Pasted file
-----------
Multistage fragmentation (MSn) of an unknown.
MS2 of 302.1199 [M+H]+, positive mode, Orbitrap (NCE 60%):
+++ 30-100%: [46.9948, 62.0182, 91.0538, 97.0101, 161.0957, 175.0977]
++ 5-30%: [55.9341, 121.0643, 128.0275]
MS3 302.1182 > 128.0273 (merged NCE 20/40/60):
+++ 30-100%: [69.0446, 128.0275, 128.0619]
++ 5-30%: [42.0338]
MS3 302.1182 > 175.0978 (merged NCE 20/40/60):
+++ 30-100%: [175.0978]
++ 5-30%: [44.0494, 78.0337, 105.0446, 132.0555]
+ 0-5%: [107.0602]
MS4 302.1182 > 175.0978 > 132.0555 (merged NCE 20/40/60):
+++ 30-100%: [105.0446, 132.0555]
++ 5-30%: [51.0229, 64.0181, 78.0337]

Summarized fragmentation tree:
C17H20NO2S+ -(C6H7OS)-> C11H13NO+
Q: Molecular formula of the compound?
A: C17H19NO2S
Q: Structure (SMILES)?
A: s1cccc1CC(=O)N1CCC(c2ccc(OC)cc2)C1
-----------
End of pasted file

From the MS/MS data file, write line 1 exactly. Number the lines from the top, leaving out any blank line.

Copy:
Multistage fragmentation (MSn) of an unknown.